GOP Spinner a Star Who Stays Out of the Limelight
Todd Harris is known as a spinner extraordinaire in the world of political communication. He’s a public relations specialist who has worked on some of the most celebrated Republican campaigns in recent memory.
Last Thursday, this career press man spent his morning picking out carpet patterns for the new Sacramento, Calif., office of the public affairs firm DC Navigators, which he has recently been tapped to help set up and run.
“He’s an absolute star and a real up-and-comer in the party and one of the best communications guys we’ve got,” said Michael Murphy, a Republican consultant and partner at DC Navigators.
Coming off his most recent role as spokesman for California Gov. Arnold Schwarzenegger’s (R) successful campaign this past fall, Harris, 32, is a young campaign trail veteran who can count among his career highlights his role as communications director for Florida Gov. Jeb Bush’s (R) victorious re-election campaign in 2002 and his position as communications director for Sen. John McCain’s (R-Ariz.) presidential bid in 2000.
Between his work for the California Republican Party, the National Republican Congressional Committee and various candidates, Harris has worked on dozens of campaigns. And while he is not with the Schwarzenegger administration, Harris said he hopes to help bring in new political clients and work new campaigns from the Navigator’s Sacramento base, using his connections to Schwarzenegger as a selling point.
“Mike Murphy brought Todd into our campaign and it was one of his best decisions,” Schwarzenegger said in a statement. “I quickly saw that Todd was a very talented and aggressive media handler. He was a hugely valuable asset to my campaign and I was thrilled when he moved back to California so I could enjoy the benefits of his considerable talents.”
A graduate of the University of California at Los Angeles, Harris got involved in his first campaign when he was 17, volunteering for the ill-fated 1988 campaign of California state Senate candidate Bill Polacek (R) on the East Bay.
“I think he became interested in the press because our campaign was suffering from a news blackout from a hostile publisher,” recalled Dan Hazelwood, an
Alexandria, Va., political consultant who was the campaign manager of Polacek’s run. “There was only one newspaper that was covering that race and we had been blackballed by it.”
Hazelwood fondly recalled how Harris’ mother used to have to drop him off and pick him up from campaign headquarters.
“You know, I think he walked in the door to get his 10 hours of community service for his high school civics class,” Hazelwood joked.
But Hazelwood, who has worked with Harris in numerous other campaigns since 1988, said the reason Harris is so successful in media relations is that “he’s a throwback to the traditional press secretary that is supposed to supplement their boss, not supplant him.”
“Kids today look at [former White House Press Secretary] Ari Fleischer and see how much face time he got and they want that,” Hazelwood added. “When they are in Congressional races they worry about getting their name on the camera — Todd’s not like that.”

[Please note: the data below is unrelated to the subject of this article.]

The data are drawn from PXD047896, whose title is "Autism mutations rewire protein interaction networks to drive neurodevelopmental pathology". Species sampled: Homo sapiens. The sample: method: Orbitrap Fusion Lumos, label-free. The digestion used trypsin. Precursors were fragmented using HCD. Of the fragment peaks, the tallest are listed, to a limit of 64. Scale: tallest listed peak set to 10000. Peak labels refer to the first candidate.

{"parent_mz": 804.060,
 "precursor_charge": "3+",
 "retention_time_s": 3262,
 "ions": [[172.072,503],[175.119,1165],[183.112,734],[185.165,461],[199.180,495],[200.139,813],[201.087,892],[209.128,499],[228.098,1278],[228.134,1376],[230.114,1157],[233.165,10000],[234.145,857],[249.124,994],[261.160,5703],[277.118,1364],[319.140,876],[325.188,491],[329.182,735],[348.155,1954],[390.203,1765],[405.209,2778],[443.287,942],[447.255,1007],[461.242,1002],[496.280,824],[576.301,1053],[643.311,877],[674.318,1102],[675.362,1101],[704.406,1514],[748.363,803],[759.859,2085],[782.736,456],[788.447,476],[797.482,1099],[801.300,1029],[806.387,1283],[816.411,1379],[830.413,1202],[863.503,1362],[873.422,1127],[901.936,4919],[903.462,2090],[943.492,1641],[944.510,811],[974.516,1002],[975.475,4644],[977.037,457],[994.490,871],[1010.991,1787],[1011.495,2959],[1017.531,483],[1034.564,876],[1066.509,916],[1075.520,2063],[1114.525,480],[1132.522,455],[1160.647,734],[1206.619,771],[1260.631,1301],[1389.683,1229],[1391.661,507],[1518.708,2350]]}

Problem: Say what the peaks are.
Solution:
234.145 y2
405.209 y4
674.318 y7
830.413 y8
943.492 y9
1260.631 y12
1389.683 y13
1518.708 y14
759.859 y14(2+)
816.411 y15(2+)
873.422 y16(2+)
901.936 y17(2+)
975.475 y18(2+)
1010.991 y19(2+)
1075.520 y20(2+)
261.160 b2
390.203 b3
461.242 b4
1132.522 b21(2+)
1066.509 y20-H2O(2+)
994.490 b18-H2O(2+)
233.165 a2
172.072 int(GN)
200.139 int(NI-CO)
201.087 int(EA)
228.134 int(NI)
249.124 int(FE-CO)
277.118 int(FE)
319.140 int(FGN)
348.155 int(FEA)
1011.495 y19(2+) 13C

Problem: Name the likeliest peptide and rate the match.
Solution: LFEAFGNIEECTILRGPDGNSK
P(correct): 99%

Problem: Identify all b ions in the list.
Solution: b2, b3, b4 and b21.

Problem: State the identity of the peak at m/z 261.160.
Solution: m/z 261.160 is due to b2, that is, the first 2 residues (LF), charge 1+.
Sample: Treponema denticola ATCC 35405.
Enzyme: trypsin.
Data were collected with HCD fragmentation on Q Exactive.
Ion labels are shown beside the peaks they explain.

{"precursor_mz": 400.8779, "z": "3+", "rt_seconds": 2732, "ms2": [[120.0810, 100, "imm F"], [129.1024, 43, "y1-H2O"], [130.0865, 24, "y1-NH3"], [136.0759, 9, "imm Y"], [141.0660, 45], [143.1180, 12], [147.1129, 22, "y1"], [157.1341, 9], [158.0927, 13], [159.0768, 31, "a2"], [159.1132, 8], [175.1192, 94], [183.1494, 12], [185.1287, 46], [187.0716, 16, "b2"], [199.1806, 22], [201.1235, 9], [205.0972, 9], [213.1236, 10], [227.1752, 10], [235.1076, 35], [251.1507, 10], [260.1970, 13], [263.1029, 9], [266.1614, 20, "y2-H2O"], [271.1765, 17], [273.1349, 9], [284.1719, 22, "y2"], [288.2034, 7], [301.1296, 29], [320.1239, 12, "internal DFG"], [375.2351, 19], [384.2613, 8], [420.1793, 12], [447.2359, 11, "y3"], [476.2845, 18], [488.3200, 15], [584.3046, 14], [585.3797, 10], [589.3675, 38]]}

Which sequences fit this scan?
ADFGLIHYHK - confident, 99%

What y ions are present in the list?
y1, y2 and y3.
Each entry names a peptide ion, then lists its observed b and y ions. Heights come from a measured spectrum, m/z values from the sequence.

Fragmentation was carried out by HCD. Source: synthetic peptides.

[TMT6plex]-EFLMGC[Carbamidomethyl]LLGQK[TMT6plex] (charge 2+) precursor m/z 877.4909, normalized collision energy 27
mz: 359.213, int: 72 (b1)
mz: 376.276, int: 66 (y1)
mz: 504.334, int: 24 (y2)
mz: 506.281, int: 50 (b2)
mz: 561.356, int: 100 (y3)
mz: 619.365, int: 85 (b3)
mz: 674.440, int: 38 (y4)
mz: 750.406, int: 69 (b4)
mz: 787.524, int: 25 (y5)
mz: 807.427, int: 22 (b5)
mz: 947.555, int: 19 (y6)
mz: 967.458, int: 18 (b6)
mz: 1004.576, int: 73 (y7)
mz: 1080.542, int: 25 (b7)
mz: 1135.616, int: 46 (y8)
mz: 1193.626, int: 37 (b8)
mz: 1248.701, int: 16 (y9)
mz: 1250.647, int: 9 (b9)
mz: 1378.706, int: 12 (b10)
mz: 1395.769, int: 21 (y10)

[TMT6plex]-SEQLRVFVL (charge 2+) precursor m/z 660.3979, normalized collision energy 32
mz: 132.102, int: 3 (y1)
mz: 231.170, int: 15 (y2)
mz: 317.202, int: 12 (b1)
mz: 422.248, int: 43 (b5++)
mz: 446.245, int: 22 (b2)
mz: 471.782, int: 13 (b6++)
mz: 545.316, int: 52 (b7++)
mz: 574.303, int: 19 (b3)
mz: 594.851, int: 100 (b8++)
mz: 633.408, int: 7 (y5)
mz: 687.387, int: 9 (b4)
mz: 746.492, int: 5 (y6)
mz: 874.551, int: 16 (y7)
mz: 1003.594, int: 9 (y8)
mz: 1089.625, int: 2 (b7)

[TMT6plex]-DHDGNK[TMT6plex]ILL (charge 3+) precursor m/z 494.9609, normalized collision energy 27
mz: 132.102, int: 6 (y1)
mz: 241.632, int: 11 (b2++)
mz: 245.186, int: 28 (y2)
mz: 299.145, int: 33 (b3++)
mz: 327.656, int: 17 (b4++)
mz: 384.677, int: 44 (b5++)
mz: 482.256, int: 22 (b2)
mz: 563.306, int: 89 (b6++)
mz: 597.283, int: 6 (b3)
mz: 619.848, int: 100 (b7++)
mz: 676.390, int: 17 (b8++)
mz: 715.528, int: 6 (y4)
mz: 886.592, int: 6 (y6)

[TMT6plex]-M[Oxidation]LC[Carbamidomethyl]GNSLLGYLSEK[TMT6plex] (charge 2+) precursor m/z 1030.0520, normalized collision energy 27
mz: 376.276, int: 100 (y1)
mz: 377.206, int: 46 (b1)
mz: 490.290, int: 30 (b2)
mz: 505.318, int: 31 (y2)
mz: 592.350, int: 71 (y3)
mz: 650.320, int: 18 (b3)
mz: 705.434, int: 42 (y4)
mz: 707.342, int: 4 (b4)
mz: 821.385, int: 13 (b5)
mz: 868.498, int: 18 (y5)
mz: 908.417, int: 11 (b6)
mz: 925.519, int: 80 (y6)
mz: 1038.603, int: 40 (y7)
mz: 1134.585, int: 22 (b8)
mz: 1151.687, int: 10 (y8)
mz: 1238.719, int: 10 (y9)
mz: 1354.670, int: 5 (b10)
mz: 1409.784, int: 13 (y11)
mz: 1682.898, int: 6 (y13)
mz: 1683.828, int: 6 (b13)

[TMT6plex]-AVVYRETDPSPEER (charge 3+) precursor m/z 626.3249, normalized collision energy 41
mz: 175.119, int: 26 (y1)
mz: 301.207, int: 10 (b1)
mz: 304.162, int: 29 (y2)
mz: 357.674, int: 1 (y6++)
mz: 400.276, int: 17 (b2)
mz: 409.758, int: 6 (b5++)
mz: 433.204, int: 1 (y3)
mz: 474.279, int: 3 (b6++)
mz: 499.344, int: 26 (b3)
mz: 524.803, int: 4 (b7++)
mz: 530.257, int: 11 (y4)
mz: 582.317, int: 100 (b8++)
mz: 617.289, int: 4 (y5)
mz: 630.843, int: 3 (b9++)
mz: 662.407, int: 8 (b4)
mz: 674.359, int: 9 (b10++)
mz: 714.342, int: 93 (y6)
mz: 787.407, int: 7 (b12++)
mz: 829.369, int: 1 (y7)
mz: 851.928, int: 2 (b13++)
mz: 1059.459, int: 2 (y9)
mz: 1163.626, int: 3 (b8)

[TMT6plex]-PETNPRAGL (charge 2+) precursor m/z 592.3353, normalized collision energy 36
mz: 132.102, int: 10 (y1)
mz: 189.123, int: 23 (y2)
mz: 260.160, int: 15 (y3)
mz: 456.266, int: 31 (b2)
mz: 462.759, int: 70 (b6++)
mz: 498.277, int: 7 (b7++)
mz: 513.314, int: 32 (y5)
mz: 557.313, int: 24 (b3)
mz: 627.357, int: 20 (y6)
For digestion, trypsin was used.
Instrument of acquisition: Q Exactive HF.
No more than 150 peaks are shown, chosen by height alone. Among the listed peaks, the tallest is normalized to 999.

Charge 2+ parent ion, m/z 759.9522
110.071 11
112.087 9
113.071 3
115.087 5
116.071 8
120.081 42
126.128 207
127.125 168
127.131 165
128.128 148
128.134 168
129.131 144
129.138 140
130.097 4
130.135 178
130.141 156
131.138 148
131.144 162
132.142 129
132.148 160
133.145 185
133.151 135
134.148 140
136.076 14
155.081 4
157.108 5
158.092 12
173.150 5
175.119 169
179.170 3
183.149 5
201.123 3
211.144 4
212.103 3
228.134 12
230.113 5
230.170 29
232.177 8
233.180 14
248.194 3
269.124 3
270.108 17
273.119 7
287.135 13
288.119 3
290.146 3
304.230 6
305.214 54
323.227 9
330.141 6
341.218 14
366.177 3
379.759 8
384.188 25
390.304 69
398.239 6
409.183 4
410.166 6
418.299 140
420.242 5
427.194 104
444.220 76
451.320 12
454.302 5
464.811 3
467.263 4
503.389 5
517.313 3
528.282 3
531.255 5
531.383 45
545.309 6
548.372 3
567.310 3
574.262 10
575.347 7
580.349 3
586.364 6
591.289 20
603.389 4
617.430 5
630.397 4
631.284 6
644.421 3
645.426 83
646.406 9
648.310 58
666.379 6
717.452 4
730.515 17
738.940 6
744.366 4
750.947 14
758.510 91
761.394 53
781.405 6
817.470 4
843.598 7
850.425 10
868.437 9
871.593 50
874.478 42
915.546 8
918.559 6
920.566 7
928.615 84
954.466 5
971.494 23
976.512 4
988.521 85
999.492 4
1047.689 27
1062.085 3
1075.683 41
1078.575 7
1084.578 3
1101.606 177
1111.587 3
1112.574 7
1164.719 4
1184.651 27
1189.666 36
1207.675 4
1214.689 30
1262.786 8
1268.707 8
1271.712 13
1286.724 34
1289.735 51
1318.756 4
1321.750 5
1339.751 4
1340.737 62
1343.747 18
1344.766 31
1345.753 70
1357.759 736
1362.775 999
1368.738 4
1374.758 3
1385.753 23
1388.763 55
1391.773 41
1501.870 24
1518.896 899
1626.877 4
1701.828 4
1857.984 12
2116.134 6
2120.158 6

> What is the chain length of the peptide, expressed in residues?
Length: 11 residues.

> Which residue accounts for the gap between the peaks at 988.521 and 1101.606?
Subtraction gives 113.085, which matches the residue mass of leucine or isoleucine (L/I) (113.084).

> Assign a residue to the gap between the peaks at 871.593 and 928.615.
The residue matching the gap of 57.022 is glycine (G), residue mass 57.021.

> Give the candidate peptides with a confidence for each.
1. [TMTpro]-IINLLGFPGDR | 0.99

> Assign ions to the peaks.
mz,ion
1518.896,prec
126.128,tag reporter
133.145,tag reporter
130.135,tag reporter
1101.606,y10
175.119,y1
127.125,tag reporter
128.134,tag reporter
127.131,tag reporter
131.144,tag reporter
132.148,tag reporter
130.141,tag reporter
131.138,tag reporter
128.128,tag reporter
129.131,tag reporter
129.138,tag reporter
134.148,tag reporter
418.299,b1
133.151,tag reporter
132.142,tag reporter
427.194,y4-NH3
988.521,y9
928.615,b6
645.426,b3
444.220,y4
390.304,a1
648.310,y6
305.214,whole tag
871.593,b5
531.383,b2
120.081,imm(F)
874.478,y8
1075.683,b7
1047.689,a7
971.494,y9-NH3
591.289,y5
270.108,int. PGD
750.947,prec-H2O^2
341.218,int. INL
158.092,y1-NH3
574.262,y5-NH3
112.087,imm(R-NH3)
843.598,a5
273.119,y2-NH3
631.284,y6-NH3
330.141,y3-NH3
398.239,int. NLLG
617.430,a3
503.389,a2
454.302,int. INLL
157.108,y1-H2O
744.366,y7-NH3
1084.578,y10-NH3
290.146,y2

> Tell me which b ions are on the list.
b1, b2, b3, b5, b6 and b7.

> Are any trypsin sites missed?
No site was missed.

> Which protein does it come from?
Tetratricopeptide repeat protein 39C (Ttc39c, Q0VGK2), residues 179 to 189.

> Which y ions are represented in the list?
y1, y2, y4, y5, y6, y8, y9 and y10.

And Harris’ sincere style has earned him the respect of the people on the other side of the podium as well.
Anne Kornblut, a political reporter for The Boston Globe who worked with Harris during the Schwarzenegger and McCain campaigns, said Harris impressed her because when he is a candidate’s spokesman he doesn’t view himself as a gatekeeper.
“There’s a lot of people in their party who won’t tell you the sky is blue, but Todd was always straightforward,” Kornblut said. “The whole Straight Talk Express business was something Todd was very comfortable with,” Kornblut said, referring to McCain’s campaign bus.
Kornblut noted that Harris handled himself admirably near the end of the Schwarzenegger campaign when a number of allegations emerged about possible improper conduct by the actor turned politician.
“There was a bad run of press there in the end and they didn’t try to lie to us,” she said. “They admitted it was a bad time for them.”
And even when he butts heads with reporters Harris seems to maintain their respect.
Brian Crowley, political editor at the Palm Beach Post, was a reporter who caused more than a few headaches for Harris during the Bush campaign — enough so that Harris lovingly named his pet rat after the Florida reporter. But despite their press sparring, Crowley said he still admires Harris for his professionalism during that campaign.
“Todd is easy to work with,” Crowley said. “He does a good job of looking out for his candidate and clearly understands the role of the press. He didn’t always answer every question, but he never lied to me.”
Harris’ abilities in political communication have taken him not only across the country but also around the globe.
Before joining the Bush re-election campaign Harris spent a year overseas working with the International Republican Institute to advise the Croatian government on political communications and message development. His work also took him to Cambodia, Bulgaria, Serbia, the former Soviet Republic of Georgia and the Democratic Republic of East Timor to train others in political communication.
“I would hate to have a desk job,” Harris said. “I love campaigns. I love the fact that every morning when you wake up you have no idea how your day’s going to unfold and where you’re going to sleep.”
But the California native also said he’s happy to now have a base in his home state.
“California is and always will be my home,” he said. “Also, I collect wine, so it’s nice to be so close to Napa Valley.”